The evidence is overwhelming: moving your body can stave off heart disease, diabetes, and immobility as you age. Like a car, if you don’t drive it around every so often, it will start to creak and break down. The same with humans. Moving your body allows blood to flow, joints to build flexibility, bones to strengthen, and muscles to build. You don’t have to bulk up or start a running regimen. But even a daily walk around the block is better than nothing at all.
If you’re used to sitting most of your day away, from the car to the office to your comfortable TV chair to bed, then you’ll need some motivation to begin moving those muscles. After all, you’ve probably spent years doing exactly what you’ve done, it’s hard to break old habits.
First, write a list of reasons why you might want to accomplish. For example: lose some weight, be able to walk a mile without back pain, be able to carry your baby grandchild without struggle. Some down-the-road reasons might be: the ability to sit down and stand up from a chair without issue, avoid falling, avoid a heart attack, want to feel younger and stronger. This list challenges you to face your prior excuses.
Next, consider what activities you like to do that require you to move. Do you like gardening? Try cutting your own grass as an excuse to get outside. What about walking the dog? You can give your dog a workout too by traveling an extra block each day, and then adding another each week. Maybe you’re an avid video game player – in which you might be willing to trade up for one that makes you earn points by moving your whole self and not just your thumbs. If you live less than a mile to local businesses you frequent, make a choice to walk there instead. Play a game in which you see how much gas you save by walking instead.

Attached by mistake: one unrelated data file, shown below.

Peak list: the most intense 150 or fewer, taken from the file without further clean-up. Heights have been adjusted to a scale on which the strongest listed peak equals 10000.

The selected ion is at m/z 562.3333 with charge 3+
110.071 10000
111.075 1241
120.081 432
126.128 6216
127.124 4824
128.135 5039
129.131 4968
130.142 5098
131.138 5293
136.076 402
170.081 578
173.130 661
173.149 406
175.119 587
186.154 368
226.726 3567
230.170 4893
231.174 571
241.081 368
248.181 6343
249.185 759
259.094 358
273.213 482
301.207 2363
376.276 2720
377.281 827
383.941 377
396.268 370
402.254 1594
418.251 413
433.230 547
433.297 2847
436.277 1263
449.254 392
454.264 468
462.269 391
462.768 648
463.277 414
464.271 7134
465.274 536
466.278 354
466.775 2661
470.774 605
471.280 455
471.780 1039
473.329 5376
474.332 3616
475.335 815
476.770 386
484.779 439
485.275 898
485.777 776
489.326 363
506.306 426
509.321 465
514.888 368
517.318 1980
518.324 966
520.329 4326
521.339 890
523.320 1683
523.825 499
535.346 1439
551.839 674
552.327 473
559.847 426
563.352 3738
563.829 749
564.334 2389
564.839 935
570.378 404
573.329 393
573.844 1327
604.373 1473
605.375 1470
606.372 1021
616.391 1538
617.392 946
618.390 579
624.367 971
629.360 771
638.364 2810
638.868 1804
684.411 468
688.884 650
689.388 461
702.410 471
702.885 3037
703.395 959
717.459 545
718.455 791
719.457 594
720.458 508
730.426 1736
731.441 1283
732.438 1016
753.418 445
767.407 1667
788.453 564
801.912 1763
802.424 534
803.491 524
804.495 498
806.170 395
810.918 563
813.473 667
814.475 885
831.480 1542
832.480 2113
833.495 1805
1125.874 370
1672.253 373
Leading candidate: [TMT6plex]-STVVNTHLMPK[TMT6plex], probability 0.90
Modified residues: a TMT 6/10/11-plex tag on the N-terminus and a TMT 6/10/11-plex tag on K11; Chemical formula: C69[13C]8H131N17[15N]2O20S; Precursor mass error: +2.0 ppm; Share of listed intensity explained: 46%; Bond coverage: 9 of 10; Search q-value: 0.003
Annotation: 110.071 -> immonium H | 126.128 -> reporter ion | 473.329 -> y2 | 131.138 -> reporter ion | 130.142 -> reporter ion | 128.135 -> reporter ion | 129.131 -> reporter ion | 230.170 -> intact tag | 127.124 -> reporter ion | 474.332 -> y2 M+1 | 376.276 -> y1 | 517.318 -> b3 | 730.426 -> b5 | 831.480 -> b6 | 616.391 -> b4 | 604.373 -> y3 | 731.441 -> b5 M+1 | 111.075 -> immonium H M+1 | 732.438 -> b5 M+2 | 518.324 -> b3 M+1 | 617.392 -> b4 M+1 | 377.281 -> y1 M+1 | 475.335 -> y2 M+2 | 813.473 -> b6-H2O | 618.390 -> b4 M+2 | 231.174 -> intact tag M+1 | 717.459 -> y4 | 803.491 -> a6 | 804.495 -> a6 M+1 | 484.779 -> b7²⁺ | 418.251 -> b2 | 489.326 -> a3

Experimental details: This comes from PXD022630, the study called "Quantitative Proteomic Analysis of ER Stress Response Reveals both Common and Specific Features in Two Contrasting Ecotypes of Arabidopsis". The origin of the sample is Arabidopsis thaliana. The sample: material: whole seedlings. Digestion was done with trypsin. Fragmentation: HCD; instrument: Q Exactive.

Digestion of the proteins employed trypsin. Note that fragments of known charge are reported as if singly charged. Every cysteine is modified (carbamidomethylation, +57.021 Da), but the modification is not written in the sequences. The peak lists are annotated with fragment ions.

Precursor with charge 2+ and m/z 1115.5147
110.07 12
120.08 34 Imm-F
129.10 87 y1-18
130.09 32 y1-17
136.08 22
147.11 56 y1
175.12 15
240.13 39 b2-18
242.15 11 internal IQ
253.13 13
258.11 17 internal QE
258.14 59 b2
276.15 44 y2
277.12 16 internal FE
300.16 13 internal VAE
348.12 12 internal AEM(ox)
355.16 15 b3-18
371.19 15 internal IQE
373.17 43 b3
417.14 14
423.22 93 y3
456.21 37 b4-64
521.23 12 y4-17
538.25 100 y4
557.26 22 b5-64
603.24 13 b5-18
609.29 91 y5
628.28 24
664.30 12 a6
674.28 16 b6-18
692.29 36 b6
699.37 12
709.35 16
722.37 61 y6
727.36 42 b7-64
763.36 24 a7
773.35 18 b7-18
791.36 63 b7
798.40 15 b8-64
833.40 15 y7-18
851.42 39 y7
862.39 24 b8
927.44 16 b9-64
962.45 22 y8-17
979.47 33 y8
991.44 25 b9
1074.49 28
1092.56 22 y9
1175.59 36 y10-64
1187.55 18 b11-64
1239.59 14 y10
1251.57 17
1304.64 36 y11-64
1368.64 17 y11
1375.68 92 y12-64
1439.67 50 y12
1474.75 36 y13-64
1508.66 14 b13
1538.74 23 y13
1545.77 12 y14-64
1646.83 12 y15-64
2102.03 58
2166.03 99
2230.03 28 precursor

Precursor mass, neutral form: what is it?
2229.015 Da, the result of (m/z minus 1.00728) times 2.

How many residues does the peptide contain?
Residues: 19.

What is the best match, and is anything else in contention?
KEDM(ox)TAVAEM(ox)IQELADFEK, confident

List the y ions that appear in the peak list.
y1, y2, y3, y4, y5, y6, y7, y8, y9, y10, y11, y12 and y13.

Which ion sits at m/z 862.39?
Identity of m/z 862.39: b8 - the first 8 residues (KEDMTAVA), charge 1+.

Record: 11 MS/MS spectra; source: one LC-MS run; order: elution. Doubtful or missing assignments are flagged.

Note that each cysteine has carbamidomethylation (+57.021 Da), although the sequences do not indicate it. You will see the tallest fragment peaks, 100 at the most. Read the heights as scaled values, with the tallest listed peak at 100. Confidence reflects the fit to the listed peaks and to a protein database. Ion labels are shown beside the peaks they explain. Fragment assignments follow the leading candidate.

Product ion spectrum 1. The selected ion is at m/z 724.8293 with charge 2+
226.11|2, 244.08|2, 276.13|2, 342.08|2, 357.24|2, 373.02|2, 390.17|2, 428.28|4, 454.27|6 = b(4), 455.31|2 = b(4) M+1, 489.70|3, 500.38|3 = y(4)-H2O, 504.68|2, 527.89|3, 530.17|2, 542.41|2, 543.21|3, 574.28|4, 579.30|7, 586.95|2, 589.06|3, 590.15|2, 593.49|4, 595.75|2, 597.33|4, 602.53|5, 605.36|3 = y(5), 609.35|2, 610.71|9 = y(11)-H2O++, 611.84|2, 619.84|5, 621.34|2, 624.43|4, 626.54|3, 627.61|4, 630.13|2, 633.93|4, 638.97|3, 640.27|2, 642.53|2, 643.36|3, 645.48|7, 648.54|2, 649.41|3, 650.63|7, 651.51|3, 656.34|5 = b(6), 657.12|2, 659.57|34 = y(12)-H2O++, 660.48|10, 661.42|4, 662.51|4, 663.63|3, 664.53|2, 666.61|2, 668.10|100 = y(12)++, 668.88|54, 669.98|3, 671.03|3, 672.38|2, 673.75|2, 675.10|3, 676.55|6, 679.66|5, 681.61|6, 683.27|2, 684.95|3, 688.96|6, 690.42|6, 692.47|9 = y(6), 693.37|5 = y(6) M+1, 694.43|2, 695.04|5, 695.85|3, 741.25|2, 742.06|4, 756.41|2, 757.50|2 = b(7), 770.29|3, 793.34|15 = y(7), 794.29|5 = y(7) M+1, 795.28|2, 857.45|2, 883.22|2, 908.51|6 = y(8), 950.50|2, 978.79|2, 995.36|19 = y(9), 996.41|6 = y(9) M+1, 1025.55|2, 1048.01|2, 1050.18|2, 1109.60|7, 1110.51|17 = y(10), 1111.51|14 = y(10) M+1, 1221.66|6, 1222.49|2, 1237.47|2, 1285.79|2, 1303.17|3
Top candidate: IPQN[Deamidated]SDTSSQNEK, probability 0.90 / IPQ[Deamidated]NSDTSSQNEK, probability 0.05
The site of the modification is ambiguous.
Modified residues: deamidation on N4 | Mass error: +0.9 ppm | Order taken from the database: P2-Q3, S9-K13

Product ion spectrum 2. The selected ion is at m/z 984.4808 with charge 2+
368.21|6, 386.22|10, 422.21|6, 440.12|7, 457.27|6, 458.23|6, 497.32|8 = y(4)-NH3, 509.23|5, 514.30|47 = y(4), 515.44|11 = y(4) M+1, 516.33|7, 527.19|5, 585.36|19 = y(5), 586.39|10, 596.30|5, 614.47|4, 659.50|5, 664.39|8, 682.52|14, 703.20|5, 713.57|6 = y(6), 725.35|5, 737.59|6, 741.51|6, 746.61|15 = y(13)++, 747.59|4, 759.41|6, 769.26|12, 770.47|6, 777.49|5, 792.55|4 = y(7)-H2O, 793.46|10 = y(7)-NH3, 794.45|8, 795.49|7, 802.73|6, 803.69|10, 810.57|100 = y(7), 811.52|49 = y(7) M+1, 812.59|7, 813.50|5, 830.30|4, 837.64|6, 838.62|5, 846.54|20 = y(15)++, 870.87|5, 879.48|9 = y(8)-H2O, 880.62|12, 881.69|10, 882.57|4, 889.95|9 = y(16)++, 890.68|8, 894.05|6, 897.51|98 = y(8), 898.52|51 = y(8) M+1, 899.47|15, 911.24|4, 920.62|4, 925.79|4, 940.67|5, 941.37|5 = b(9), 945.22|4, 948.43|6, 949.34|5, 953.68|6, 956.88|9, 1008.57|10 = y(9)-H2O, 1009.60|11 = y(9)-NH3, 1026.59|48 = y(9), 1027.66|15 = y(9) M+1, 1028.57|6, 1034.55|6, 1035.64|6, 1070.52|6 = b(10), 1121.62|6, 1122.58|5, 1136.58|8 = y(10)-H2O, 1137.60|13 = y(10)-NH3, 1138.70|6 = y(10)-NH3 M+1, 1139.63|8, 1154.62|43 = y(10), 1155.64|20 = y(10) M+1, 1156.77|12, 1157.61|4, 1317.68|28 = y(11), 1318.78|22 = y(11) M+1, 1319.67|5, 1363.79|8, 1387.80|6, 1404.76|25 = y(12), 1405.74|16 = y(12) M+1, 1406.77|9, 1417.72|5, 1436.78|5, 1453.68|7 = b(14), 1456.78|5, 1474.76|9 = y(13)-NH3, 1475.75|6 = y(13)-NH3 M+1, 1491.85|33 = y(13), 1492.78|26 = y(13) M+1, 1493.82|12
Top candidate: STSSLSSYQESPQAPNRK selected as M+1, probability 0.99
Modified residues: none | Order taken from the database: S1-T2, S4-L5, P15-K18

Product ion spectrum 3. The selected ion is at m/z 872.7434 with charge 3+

Try to find a companion or join a group to maintain your motivation. Not only will it be more interesting and enjoyable, but it will hold both of you accountable for getting out there. If your companion isn’t available, take some music or an audiobook to keep you occupied.
Lastly, set a schedule and an alarm to remind yourself to move on a regular basis. Each hour, stand up and bend all your joints, walk or jump around for a few minutes, or even do a short desk workout. The same if you’re binge-watching TV all evening: at each commercial or every 30 minutes, make sure to get up and move about. Then commit a time each day to do your activity.
Remember: start slow and ease in. You don’t have to commit to a half-hour walk right away. Try going five minutes and then take a break, and then go another five. Each time you head out, increase your distance or pace just a little. You’ll soon notice results – the ease of moving with less pain. You might even start to feel hungrier and have more energy, and find yourself growing a little stronger as well.